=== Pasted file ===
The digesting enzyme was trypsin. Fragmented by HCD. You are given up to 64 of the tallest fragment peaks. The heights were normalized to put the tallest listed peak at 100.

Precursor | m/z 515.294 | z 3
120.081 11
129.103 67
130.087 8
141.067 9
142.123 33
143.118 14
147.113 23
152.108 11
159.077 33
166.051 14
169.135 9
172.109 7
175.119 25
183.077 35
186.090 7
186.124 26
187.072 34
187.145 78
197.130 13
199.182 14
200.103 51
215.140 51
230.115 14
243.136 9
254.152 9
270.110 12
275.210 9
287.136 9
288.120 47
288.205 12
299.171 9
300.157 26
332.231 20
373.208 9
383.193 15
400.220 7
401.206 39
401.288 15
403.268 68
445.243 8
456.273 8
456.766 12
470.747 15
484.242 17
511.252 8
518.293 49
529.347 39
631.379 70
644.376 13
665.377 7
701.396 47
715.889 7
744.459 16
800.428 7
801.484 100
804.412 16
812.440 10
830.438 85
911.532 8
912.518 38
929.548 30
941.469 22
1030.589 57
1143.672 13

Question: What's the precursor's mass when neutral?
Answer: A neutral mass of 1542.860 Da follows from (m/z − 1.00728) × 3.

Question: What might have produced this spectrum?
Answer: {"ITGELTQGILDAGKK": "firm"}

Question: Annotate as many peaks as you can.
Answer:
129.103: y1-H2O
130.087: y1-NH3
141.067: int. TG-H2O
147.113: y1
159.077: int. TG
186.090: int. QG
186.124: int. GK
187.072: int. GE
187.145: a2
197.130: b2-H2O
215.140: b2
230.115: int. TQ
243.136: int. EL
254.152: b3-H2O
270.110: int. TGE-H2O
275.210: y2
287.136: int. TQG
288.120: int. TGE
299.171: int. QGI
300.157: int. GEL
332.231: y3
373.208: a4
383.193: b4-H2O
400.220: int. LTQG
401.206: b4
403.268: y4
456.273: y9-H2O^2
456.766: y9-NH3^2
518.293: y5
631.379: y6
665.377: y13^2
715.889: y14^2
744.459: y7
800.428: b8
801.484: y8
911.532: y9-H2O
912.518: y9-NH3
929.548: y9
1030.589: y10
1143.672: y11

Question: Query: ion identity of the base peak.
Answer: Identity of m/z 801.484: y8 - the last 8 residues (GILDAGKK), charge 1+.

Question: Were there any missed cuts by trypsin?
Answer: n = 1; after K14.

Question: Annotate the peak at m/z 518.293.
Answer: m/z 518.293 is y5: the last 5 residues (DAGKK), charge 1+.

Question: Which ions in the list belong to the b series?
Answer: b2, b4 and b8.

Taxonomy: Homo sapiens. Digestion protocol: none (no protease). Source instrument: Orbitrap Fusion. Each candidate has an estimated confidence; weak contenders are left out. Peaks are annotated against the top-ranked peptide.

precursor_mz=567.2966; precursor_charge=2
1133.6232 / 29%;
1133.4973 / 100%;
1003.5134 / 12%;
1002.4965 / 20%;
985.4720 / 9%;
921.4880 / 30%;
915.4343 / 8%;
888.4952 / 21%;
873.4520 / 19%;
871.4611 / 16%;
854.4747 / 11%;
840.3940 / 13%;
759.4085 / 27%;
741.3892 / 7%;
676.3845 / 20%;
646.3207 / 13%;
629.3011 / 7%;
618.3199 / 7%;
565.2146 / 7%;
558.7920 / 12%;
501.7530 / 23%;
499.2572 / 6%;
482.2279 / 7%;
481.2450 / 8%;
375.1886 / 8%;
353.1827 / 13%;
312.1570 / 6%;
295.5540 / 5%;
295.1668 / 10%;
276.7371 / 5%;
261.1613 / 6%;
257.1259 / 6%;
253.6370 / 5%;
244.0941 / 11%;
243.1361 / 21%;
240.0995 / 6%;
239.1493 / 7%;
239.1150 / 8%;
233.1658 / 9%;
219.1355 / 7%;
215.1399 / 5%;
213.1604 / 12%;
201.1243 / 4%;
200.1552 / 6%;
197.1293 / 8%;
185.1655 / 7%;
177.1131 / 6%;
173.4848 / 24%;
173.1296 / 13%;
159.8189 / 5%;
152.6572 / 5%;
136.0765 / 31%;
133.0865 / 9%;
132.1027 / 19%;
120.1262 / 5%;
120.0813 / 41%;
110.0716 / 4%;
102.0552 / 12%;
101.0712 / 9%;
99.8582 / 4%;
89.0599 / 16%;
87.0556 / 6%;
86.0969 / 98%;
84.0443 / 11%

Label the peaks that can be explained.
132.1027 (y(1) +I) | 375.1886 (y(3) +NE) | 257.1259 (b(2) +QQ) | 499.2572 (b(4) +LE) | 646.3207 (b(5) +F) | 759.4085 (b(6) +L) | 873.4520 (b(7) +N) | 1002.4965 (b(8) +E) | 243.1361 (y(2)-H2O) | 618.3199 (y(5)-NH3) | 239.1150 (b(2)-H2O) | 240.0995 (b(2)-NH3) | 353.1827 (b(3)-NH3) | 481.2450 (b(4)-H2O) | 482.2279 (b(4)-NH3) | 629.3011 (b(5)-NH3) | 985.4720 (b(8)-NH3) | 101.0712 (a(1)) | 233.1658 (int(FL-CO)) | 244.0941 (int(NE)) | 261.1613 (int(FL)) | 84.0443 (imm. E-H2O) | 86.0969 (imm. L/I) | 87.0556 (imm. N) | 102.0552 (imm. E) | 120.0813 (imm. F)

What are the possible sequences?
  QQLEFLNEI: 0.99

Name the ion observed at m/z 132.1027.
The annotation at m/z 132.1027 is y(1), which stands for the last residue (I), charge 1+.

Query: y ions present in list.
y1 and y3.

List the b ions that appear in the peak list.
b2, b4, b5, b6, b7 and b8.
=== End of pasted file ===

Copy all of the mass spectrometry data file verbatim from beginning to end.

The digesting enzyme was trypsin. Fragmented by HCD. You are given up to 64 of the tallest fragment peaks. The heights were normalized to put the tallest listed peak at 100.

Precursor | m/z 515.294 | z 3
120.081 11
129.103 67
130.087 8
141.067 9
142.123 33
143.118 14
147.113 23
152.108 11
159.077 33
166.051 14
169.135 9
172.109 7
175.119 25
183.077 35
186.090 7
186.124 26
187.072 34
187.145 78
197.130 13
199.182 14
200.103 51
215.140 51
230.115 14
243.136 9
254.152 9
270.110 12
275.210 9
287.136 9
288.120 47
288.205 12
299.171 9
300.157 26
332.231 20
373.208 9
383.193 15
400.220 7
401.206 39
401.288 15
403.268 68
445.243 8
456.273 8
456.766 12
470.747 15
484.242 17
511.252 8
518.293 49
529.347 39
631.379 70
644.376 13
665.377 7
701.396 47
715.889 7
744.459 16
800.428 7
801.484 100
804.412 16
812.440 10
830.438 85
911.532 8
912.518 38
929.548 30
941.469 22
1030.589 57
1143.672 13

Question: What's the precursor's mass when neutral?
Answer: A neutral mass of 1542.860 Da follows from (m/z − 1.00728) × 3.

Question: What might have produced this spectrum?
Answer: {"ITGELTQGILDAGKK": "firm"}

Question: Annotate as many peaks as you can.
Answer:
129.103: y1-H2O
130.087: y1-NH3
141.067: int. TG-H2O
147.113: y1
159.077: int. TG
186.090: int. QG
186.124: int. GK
187.072: int. GE
187.145: a2
197.130: b2-H2O
215.140: b2
230.115: int. TQ
243.136: int. EL
254.152: b3-H2O
270.110: int. TGE-H2O
275.210: y2
287.136: int. TQG
288.120: int. TGE
299.171: int. QGI
300.157: int. GEL
332.231: y3
373.208: a4
383.193: b4-H2O
400.220: int. LTQG
401.206: b4
403.268: y4
456.273: y9-H2O^2
456.766: y9-NH3^2
518.293: y5
631.379: y6
665.377: y13^2
715.889: y14^2
744.459: y7
800.428: b8
801.484: y8
911.532: y9-H2O
912.518: y9-NH3
929.548: y9
1030.589: y10
1143.672: y11

Question: Query: ion identity of the base peak.
Answer: Identity of m/z 801.484: y8 - the last 8 residues (GILDAGKK), charge 1+.

Question: Were there any missed cuts by trypsin?
Answer: n = 1; after K14.

Question: Annotate the peak at m/z 518.293.
Answer: m/z 518.293 is y5: the last 5 residues (DAGKK), charge 1+.

Question: Which ions in the list belong to the b series?
Answer: b2, b4 and b8.

Taxonomy: Homo sapiens. Digestion protocol: none (no protease). Source instrument: Orbitrap Fusion. Each candidate has an estimated confidence; weak contenders are left out. Peaks are annotated against the top-ranked peptide.

precursor_mz=567.2966; precursor_charge=2
1133.6232 / 29%;
1133.4973 / 100%;
1003.5134 / 12%;
1002.4965 / 20%;
985.4720 / 9%;
921.4880 / 30%;
915.4343 / 8%;
888.4952 / 21%;
873.4520 / 19%;
871.4611 / 16%;
854.4747 / 11%;
840.3940 / 13%;
759.4085 / 27%;
741.3892 / 7%;
676.3845 / 20%;
646.3207 / 13%;
629.3011 / 7%;
618.3199 / 7%;
565.2146 / 7%;
558.7920 / 12%;
501.7530 / 23%;
499.2572 / 6%;
482.2279 / 7%;
481.2450 / 8%;
375.1886 / 8%;
353.1827 / 13%;
312.1570 / 6%;
295.5540 / 5%;
295.1668 / 10%;
276.7371 / 5%;
261.1613 / 6%;
257.1259 / 6%;
253.6370 / 5%;
244.0941 / 11%;
243.1361 / 21%;
240.0995 / 6%;
239.1493 / 7%;
239.1150 / 8%;
233.1658 / 9%;
219.1355 / 7%;
215.1399 / 5%;
213.1604 / 12%;
201.1243 / 4%;
200.1552 / 6%;
197.1293 / 8%;
185.1655 / 7%;
177.1131 / 6%;
173.4848 / 24%;
173.1296 / 13%;
159.8189 / 5%;
152.6572 / 5%;
136.0765 / 31%;
133.0865 / 9%;
132.1027 / 19%;
120.1262 / 5%;
120.0813 / 41%;
110.0716 / 4%;
102.0552 / 12%;
101.0712 / 9%;
99.8582 / 4%;
89.0599 / 16%;
87.0556 / 6%;
86.0969 / 98%;
84.0443 / 11%

Label the peaks that can be explained.
132.1027 (y(1) +I) | 375.1886 (y(3) +NE) | 257.1259 (b(2) +QQ) | 499.2572 (b(4) +LE) | 646.3207 (b(5) +F) | 759.4085 (b(6) +L) | 873.4520 (b(7) +N) | 1002.4965 (b(8) +E) | 243.1361 (y(2)-H2O) | 618.3199 (y(5)-NH3) | 239.1150 (b(2)-H2O) | 240.0995 (b(2)-NH3) | 353.1827 (b(3)-NH3) | 481.2450 (b(4)-H2O) | 482.2279 (b(4)-NH3) | 629.3011 (b(5)-NH3) | 985.4720 (b(8)-NH3) | 101.0712 (a(1)) | 233.1658 (int(FL-CO)) | 244.0941 (int(NE)) | 261.1613 (int(FL)) | 84.0443 (imm. E-H2O) | 86.0969 (imm. L/I) | 87.0556 (imm. N) | 102.0552 (imm. E) | 120.0813 (imm. F)

What are the possible sequences?
  QQLEFLNEI: 0.99

Name the ion observed at m/z 132.1027.
The annotation at m/z 132.1027 is y(1), which stands for the last residue (I), charge 1+.

Query: y ions present in list.
y1 and y3.

List the b ions that appear in the peak list.
b2, b4, b5, b6, b7 and b8.